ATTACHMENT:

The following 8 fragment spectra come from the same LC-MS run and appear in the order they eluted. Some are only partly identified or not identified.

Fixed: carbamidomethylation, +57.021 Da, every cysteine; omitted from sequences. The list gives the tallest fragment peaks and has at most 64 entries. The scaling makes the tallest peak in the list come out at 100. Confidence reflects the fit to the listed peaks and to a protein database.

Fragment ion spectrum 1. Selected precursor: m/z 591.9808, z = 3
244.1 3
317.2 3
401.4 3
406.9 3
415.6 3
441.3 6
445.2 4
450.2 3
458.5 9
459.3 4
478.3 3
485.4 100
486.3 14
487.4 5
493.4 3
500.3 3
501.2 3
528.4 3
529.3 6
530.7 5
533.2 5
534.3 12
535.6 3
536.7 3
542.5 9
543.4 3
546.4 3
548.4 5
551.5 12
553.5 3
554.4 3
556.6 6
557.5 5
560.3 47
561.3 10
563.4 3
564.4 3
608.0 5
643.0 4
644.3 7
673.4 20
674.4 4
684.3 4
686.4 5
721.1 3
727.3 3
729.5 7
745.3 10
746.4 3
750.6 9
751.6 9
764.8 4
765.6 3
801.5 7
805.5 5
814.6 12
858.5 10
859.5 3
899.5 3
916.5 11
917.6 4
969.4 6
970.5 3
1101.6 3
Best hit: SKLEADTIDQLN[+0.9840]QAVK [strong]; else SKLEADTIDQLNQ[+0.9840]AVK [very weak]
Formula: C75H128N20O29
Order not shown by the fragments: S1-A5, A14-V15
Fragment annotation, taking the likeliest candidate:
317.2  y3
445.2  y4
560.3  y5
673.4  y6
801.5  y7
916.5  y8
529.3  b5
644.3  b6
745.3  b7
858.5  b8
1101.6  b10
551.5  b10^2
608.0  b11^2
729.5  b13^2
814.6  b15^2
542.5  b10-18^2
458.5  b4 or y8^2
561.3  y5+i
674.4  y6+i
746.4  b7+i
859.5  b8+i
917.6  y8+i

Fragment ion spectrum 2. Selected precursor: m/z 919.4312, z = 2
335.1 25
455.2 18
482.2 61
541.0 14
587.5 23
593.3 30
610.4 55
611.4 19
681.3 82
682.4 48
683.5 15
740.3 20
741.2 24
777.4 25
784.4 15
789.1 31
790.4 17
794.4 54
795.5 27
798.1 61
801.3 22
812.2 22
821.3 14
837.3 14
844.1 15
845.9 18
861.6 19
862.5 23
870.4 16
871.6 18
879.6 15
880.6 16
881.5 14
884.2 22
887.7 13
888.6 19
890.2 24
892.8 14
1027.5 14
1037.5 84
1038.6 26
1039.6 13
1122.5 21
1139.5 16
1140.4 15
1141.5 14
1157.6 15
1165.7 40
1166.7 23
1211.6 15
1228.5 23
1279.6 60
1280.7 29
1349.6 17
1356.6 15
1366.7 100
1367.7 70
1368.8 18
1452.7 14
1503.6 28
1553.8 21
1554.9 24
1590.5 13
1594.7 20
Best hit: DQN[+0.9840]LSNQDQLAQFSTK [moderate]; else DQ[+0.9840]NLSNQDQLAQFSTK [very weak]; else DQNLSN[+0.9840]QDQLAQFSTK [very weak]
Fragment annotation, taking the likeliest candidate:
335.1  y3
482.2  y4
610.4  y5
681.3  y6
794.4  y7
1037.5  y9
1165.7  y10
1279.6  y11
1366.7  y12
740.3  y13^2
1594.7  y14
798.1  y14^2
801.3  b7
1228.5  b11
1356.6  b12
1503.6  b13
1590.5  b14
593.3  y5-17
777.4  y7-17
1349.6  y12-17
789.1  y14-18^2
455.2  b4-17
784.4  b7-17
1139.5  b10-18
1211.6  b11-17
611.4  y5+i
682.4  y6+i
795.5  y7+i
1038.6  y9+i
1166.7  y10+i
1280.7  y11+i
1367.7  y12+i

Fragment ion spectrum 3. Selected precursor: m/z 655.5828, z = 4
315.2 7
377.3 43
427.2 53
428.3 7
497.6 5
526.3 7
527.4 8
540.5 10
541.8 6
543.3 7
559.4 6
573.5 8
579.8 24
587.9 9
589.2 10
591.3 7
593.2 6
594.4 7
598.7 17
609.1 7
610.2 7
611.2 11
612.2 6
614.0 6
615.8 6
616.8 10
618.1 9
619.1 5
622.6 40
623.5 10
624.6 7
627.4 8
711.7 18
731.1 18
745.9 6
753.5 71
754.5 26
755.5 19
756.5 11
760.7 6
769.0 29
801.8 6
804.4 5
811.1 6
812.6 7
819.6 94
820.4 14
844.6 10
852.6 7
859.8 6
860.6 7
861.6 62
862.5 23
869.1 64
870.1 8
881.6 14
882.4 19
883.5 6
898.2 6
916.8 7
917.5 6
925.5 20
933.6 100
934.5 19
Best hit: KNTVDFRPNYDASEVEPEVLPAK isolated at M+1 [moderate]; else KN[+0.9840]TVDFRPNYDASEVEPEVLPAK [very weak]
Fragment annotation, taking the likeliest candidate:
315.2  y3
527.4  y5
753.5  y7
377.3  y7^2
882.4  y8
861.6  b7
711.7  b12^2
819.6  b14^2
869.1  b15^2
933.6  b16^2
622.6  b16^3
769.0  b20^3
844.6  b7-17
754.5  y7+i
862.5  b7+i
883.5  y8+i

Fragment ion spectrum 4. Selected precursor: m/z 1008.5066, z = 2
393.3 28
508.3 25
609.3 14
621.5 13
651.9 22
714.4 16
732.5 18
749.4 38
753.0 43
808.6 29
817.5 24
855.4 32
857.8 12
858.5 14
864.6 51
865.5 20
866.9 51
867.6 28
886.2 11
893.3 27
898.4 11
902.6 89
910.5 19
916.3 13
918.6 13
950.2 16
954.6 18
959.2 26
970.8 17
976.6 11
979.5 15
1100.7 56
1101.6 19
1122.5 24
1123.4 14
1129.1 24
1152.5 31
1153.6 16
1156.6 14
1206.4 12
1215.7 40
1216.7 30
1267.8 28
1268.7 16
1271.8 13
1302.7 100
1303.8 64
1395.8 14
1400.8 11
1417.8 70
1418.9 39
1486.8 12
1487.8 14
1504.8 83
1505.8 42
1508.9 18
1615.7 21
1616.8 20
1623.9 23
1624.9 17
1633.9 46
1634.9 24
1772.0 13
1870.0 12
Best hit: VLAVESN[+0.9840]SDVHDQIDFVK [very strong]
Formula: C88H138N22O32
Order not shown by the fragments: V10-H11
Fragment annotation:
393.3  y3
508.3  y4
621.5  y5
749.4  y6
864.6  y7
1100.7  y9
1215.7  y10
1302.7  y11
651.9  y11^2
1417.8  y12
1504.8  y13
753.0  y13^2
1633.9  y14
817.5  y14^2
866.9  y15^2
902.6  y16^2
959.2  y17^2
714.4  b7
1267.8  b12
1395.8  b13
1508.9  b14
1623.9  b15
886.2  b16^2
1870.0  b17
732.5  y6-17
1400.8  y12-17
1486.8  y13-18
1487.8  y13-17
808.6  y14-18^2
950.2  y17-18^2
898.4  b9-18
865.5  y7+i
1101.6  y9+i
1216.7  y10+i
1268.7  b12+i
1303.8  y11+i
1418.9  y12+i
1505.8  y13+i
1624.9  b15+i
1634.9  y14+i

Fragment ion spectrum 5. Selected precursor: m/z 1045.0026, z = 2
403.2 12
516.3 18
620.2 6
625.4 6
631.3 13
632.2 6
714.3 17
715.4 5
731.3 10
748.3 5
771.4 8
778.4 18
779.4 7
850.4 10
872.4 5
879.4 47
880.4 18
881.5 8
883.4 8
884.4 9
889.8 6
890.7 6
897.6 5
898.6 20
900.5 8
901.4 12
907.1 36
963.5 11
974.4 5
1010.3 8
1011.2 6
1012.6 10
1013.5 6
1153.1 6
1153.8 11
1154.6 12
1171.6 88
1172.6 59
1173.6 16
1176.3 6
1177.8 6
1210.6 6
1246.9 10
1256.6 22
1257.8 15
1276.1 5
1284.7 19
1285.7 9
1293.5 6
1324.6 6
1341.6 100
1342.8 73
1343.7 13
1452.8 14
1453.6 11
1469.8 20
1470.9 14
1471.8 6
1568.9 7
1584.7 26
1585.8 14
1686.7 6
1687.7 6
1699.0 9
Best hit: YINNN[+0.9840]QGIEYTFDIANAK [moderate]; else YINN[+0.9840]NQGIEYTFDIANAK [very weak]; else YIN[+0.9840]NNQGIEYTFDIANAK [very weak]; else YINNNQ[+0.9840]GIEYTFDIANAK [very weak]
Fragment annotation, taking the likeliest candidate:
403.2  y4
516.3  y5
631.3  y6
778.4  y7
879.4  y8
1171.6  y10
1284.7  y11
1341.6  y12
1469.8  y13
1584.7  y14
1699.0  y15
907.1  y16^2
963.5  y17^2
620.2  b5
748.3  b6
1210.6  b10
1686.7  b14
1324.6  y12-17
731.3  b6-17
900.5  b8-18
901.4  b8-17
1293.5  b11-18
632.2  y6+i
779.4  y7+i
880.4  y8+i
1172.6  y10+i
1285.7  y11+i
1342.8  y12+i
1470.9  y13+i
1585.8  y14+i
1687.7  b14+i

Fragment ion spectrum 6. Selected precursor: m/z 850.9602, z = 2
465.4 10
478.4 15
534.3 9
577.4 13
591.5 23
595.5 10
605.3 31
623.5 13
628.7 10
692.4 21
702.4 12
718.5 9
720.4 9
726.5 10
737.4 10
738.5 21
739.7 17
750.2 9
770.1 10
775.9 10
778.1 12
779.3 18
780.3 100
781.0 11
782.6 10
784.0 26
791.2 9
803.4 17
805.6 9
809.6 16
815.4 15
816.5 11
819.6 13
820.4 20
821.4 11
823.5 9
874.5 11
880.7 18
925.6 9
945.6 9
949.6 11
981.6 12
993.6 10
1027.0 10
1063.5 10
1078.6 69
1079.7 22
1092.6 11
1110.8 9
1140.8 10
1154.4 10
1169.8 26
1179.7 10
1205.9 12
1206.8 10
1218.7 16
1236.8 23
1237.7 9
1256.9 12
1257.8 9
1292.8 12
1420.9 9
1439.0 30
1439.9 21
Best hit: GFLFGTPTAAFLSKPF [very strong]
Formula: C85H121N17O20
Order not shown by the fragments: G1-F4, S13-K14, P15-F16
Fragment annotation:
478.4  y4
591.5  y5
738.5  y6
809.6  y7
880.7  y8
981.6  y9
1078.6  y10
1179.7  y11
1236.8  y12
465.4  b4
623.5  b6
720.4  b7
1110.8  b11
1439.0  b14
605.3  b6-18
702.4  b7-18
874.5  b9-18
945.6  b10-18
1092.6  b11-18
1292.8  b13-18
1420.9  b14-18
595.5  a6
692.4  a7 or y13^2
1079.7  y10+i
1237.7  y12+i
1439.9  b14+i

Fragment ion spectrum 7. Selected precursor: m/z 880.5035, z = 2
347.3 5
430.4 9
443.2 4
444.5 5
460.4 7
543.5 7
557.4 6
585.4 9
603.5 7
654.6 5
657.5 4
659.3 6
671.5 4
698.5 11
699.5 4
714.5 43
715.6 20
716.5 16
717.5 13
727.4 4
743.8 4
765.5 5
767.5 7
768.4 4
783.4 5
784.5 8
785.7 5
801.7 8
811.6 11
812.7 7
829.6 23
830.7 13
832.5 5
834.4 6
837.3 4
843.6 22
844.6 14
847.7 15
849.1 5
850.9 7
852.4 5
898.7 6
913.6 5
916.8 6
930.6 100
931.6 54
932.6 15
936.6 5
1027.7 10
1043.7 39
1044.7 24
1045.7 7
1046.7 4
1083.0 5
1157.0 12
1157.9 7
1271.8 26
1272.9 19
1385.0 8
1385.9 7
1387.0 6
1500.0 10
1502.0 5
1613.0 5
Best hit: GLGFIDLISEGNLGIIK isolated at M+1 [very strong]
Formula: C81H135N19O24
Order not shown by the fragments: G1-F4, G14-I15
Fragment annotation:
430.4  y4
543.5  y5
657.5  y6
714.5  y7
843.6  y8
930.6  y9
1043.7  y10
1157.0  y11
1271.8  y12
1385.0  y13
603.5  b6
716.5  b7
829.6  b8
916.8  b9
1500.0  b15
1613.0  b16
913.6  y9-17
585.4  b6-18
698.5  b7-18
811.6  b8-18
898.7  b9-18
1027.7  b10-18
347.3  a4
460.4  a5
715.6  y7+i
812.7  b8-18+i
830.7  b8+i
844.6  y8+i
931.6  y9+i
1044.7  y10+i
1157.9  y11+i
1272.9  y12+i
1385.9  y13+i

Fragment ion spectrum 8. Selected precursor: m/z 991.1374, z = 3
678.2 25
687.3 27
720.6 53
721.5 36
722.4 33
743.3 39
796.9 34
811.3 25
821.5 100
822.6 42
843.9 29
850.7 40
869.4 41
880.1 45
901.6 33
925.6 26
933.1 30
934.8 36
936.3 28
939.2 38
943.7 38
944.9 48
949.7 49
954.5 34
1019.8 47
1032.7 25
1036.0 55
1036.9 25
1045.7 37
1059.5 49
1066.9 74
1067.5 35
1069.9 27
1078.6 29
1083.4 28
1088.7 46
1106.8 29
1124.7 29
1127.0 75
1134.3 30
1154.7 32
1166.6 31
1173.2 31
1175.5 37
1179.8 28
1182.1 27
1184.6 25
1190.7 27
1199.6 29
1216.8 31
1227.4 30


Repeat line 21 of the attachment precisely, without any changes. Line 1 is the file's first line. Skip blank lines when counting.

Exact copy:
528.4 3